MINI REVIEW article
Volume 12 - 2021 | https://doi.org/10.3389/fpsyt.2021.634015
Neural Correlates of Mentalizing in Individuals With Clinical High Risk for Schizophrenia: ALE Meta-Analysis
- 1Laboratory Cognition, Santé, Société (C2S), Department of Psychology, University of Reims Champagne Ardenne, Reims, France
- 2Centre Rémois de Psychothérapie et Neuromodulation, Reims, France
- 3Pôle Universitaire de Psychiatrie, CHU de Reims, EPSM Marne, Reims, France
Psychotic disorder refers to a spectrum of disorders that have multiple etiologies, due to the complex interaction of biological and genetic vulnerability with familial and cultural factors. A clinical high risk (CHR) for schizophrenia is defined as the presence of brief, attenuated, or intermittent psychotic symptoms in non-schizophrenic individuals. The transition to schizophrenia appears significantly more frequent in this at-risk population than in the general population. Moreover, the ability to attribute mental states to others, known as mentalizing or theory of mind, and its neural correlates found in individuals with CHR are similar to those described in patients with schizophrenia. We have therefore explored neurofunctional correlates of mentalizing in individuals with CHR vs. healthy controls, in order to identify the differences in brain activation. A neural coordinate-based activation likelihood estimation meta-analysis of existing neuroimaging data revealed that three regions displayed decreased activation in individuals with CHR, compared with healthy controls: the right temporoparietal junction, the right middle temporal gyrus, and the left precuneus. These results, combined with those in the literature, further support the hypothesis that abnormal activation of posterior brain regions involved in mentalizing correlates with psychotic symptoms in help-seeking individuals.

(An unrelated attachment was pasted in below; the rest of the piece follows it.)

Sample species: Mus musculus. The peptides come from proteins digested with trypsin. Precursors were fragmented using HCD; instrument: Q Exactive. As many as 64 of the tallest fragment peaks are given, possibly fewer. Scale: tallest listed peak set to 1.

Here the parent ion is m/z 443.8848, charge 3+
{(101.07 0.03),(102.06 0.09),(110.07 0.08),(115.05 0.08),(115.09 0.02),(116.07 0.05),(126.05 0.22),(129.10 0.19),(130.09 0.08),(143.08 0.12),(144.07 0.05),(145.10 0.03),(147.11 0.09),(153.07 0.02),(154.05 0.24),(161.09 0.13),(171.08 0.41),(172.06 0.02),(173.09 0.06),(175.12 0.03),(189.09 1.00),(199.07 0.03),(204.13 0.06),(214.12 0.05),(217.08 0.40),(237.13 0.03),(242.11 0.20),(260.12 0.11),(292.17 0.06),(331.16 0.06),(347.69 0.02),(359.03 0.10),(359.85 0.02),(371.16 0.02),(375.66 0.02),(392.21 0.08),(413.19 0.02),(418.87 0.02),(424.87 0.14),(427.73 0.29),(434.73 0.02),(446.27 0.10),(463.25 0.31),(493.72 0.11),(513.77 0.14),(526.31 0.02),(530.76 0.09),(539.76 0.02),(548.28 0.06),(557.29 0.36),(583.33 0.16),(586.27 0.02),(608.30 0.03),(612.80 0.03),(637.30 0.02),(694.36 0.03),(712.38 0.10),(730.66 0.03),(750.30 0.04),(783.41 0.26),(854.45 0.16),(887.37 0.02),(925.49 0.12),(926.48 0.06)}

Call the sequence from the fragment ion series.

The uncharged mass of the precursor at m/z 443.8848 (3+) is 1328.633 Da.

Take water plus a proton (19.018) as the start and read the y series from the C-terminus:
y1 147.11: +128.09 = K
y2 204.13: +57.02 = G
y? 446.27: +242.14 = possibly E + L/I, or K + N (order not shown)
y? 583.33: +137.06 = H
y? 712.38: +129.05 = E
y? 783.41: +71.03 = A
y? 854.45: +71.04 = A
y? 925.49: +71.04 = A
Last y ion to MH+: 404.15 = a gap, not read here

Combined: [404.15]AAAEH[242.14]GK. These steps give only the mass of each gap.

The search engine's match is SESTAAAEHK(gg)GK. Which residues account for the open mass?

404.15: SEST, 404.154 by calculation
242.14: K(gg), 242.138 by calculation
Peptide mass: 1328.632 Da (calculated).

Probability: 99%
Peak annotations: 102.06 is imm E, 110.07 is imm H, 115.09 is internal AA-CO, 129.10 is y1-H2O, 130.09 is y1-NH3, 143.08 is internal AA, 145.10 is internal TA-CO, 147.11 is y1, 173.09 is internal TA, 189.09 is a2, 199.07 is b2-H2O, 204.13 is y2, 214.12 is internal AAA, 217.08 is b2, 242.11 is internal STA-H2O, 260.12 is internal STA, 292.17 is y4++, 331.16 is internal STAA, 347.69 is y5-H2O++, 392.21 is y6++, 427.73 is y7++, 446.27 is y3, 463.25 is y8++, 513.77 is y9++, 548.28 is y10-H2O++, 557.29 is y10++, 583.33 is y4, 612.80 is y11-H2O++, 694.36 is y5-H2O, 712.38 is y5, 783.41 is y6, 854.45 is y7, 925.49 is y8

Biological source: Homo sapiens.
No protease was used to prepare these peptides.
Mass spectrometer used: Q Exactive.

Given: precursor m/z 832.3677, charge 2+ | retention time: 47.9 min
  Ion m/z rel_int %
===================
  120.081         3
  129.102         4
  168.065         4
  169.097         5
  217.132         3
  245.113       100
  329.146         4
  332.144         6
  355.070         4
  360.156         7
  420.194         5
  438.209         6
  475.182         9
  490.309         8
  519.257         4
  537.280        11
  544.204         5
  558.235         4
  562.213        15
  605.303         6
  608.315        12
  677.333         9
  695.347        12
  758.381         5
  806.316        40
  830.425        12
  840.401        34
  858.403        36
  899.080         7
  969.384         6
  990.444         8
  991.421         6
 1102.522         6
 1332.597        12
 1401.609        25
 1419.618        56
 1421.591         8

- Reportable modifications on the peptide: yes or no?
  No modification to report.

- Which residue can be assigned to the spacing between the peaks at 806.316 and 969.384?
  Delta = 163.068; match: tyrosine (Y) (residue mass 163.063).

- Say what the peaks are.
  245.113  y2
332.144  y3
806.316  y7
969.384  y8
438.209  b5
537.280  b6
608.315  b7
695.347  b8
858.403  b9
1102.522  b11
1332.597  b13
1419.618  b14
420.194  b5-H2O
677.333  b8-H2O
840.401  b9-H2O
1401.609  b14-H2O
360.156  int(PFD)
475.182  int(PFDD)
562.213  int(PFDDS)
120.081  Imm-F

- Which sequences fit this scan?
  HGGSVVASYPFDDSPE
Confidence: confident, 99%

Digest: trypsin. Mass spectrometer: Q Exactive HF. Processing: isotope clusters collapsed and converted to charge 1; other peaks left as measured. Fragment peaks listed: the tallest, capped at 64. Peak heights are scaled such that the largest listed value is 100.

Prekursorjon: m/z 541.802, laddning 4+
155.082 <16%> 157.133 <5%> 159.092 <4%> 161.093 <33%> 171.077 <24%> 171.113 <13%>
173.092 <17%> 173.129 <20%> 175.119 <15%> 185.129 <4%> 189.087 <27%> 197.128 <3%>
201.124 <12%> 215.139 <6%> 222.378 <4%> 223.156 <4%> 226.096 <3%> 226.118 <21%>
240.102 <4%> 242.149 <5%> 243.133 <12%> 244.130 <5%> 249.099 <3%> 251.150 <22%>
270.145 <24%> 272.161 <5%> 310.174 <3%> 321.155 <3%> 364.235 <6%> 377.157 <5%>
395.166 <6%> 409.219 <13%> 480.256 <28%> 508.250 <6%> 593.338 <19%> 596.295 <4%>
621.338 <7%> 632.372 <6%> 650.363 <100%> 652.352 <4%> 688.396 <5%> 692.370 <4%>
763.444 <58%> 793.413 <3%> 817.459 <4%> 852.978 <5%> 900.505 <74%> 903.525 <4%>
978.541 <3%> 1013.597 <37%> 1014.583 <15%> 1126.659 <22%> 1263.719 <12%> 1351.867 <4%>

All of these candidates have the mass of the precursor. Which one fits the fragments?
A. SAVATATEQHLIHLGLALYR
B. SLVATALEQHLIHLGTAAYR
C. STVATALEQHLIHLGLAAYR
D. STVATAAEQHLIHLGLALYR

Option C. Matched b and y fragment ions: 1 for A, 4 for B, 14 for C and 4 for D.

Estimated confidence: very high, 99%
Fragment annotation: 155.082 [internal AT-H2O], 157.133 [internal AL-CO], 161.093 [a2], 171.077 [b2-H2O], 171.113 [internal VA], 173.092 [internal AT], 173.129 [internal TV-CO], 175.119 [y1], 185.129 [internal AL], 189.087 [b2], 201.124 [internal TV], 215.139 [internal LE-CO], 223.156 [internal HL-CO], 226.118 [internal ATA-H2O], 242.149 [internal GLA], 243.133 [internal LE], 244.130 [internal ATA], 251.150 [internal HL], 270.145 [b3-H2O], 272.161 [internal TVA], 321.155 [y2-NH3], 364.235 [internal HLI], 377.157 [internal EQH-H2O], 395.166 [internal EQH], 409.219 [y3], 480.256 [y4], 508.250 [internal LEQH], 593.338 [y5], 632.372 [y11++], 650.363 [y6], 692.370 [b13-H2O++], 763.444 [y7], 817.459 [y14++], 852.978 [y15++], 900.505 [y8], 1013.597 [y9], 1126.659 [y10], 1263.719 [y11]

Schizophrenia, a severe psychotic disorder, is among the leading causes of long-term disability worldwide (1). Therefore, better understanding of schizophrenia's emergence and disability correlates is one of the major challenges for modern psychiatric practice. Retrospective research has shown that individuals who develop schizophrenia display subclinical symptoms years before disease onset (2). Accordingly, the concept of clinical high risk (CHR) or ultra-high risk for psychotic disorders has emerged in the prospective literature (3, 4), and early interventions have been offered to help-seeking individuals in order to decrease their rate of transition to schizophrenia.